Jackson: 'I could not be prouder of any group'
In Mark Jackson's second year as head coach of the Warriors, he guided the team to its deepest playoff run in over 30 years. (USA TODAY IMAGES)
OAKLAND -- As time expired in Golden State's 94-82 loss to San Antonio in Game 6 of the Western Conference semifinals on Thursday, fans at Oracle Arena started chanting: "Warriors, Warriors, Warriors."
The loss marked the end of the team's longest postseason run in over 30 years, but the mood wasn't one of disappointment. Several minutes lapsed and several thousand fans remained inside.
Chanting continued before Stephen Curry took the microphone.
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He thanked the fans for their continued support -- calling it "unmatched" in the NBA -- and led a break between the team and fans: "One, two, three … just us."
"It was an incredible moment for them to acknowledge what took place this year and also for my guys to acknowledge that we don't take these incredible fans for granted," Warriors coach Mark Jackson said. "It's been a great ride."
At the start of the season, it was just the Warriors that believed their improbable regular-season success and postseason run was possible. The team plowed new ground and heads to the offseason with a sense of optimism, a rarity for a franchise usually preparing for its spot in the NBA Draft lottery.
"Just itching already to get back to this level because you know you're capable of doing it and hopefully go further," Curry said.
Curry led the Warriors with 22 points, but the team couldn't overcome another off shooting night (33-for-85, 38.8 percent).
After a pair of free throws from Jarrett Jack cut the deficit to 82-79 with 2:19 left, Kawhi Leonard answered with a three to give the Spurs a 6-point lead with two minutes left.
Golden State had threes from Klay Thompson and Curry swirl out on its ensuing possession before Tony Parker, who finished just 3-of-16 from the field for nine points, answered with a three to seal the win for San Antonio.
Said Spurs coach Gregg Popovich: "We made some shots down the stretch, and they didn't."
It was that simple.
With the elimination of Golden State just five teams remain in the NBA playoffs.
Despite shooting just 25-of-64 (39.1 percent) from the field through the first three quarters, Golden State remained within striking distance. It trailed 66-59 headed into the fourth and cut the deficit to 70-67 on a Klay Thompson 3-pointer early in the quarter. Thompson, who finished third in the NBA in 3-pointers during the regular season, went seven consecutive quarters without a three before hitting one with 2:54 left in the third to cut San Antonio's lead to eight.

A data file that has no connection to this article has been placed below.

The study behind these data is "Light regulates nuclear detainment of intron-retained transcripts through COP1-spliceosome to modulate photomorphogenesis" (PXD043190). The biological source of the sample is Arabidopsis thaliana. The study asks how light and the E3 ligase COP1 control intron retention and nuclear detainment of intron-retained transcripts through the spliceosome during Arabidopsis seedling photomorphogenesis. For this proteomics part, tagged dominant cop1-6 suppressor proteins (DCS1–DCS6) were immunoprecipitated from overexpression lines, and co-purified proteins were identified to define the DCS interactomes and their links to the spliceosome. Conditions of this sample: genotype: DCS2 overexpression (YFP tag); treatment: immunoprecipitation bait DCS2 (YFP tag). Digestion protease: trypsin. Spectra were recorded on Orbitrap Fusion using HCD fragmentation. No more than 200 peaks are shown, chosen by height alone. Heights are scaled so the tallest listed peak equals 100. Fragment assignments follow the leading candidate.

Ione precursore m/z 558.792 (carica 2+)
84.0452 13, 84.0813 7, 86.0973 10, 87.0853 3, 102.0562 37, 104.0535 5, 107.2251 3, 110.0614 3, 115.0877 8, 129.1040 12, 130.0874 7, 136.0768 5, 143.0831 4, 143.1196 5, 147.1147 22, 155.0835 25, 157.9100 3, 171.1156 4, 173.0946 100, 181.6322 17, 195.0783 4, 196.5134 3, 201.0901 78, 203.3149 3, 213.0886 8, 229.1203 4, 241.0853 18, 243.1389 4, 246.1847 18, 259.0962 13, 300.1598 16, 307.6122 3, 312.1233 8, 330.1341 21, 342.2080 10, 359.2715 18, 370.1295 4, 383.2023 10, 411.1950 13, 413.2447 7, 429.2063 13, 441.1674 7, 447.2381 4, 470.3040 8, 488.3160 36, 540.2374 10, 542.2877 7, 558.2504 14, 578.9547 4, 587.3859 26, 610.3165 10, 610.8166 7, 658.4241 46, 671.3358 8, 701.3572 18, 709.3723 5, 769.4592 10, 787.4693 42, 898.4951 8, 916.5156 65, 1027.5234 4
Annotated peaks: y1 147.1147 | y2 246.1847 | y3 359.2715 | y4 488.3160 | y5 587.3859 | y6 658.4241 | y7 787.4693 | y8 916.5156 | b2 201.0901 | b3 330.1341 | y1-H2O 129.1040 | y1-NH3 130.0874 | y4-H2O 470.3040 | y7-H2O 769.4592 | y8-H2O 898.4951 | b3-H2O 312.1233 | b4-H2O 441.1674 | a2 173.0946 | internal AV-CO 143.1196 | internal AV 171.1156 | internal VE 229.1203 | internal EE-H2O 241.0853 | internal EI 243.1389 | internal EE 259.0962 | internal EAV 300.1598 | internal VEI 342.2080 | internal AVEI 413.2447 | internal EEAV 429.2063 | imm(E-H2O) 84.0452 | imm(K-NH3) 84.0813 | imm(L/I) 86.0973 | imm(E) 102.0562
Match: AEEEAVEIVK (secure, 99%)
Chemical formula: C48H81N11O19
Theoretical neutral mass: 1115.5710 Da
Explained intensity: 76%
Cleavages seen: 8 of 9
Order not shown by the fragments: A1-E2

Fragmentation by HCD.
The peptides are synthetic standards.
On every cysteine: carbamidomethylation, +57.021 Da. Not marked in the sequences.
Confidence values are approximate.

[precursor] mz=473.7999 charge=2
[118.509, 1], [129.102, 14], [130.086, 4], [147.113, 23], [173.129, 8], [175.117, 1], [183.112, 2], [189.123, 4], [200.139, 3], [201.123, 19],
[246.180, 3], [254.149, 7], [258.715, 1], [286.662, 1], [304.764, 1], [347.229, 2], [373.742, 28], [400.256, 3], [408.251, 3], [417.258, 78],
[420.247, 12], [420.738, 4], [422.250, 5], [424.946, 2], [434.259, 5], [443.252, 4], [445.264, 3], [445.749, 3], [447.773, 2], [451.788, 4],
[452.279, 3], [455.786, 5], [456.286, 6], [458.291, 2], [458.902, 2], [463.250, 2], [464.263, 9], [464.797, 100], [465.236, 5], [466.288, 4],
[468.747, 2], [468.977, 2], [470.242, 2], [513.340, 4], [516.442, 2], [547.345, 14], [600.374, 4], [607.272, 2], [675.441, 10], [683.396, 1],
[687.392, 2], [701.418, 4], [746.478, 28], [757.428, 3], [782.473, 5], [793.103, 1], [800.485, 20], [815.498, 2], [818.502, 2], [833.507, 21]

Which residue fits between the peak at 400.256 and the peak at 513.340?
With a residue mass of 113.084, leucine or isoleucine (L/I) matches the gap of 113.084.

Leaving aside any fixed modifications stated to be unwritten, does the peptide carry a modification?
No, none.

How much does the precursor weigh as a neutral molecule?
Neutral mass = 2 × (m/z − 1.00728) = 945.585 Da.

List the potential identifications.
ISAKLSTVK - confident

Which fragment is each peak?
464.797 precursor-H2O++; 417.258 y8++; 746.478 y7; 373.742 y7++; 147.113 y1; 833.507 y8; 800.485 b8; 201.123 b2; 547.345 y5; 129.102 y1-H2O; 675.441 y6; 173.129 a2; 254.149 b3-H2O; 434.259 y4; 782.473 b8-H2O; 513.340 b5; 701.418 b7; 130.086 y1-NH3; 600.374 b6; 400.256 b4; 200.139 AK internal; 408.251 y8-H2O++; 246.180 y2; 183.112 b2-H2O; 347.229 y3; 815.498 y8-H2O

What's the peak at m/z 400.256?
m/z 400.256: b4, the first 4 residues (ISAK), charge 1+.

With 1:15 left in the first half, Harrison Barnes went down hard under the Spurs' basket contesting a Boris Diaw drive. He hit his head on the way down, which resulted in a cut near his right eye that required stitches. With teammates huddled around, he laid on the ground for several minutes before walking to the locker room while a team trainer applied a gauze to the cut.
After passing a concussion test, Barnes, who came into the game as the team's second-leading scorer in the series (19.0 ppg), emerged from the locker room seconds before the second half began and played the entire third quarter. However, Barnes would develop a headache, told Jackson he needed a breather and Jackson made the call to move on without him.
"I just saw in his eyes. It's not worth it," Jackson said. "He's had an incredible run. It was time to call it a night."
The Warriors were also without the services of center Andrew Bogut down the stretch. Jackson said they knew at the morning shootaround he would be limited due to an ankle injury that has plagued him throughout the season.
"It got to a point, you know, probably, I don't recall, but second or third quarter, where he basically told me he couldn't move," Jackson said. "I wasn't going to chance him."
Golden State trailed 47-40 at halftime after shooting 40.9 percent (18-for-44) in the first half. Curry had 16 first-half points.
- Warriors radio play-by-play announcer Tim Roye, in his 18th year with the team, was inducted into the Utica College Pioneer Athletic Hall of Fame Wednesday in Utica, New York.
- NBA commissioner David Stern, Oakland Athletic manager Bob Melvin, Sacramento mayor Kevin Johnson and boxer Andre Ward were among those in attendance.
- The Warriors two wins in the series marked the first time since 1977 that the team won at least two games after advancing out of the first round of the playoffs.
- For the second straight game, the Warriors final lead came when they had 15 points.
#WarriorsTalk Tweet of the Game
Thank you Warriors for an incredible season. I'm still proud that you guys made it to top 8! #warriorstalk— Panic Ave. (@Panic_Ave) May 17, 2013
David Lee on Twitter
Amazing season by the best group of guys in the NBA, sorry to see it end tonight! Thanks again to our fans for their loyal support!!! #GSW— David Lee (@Dlee042) May 17, 2013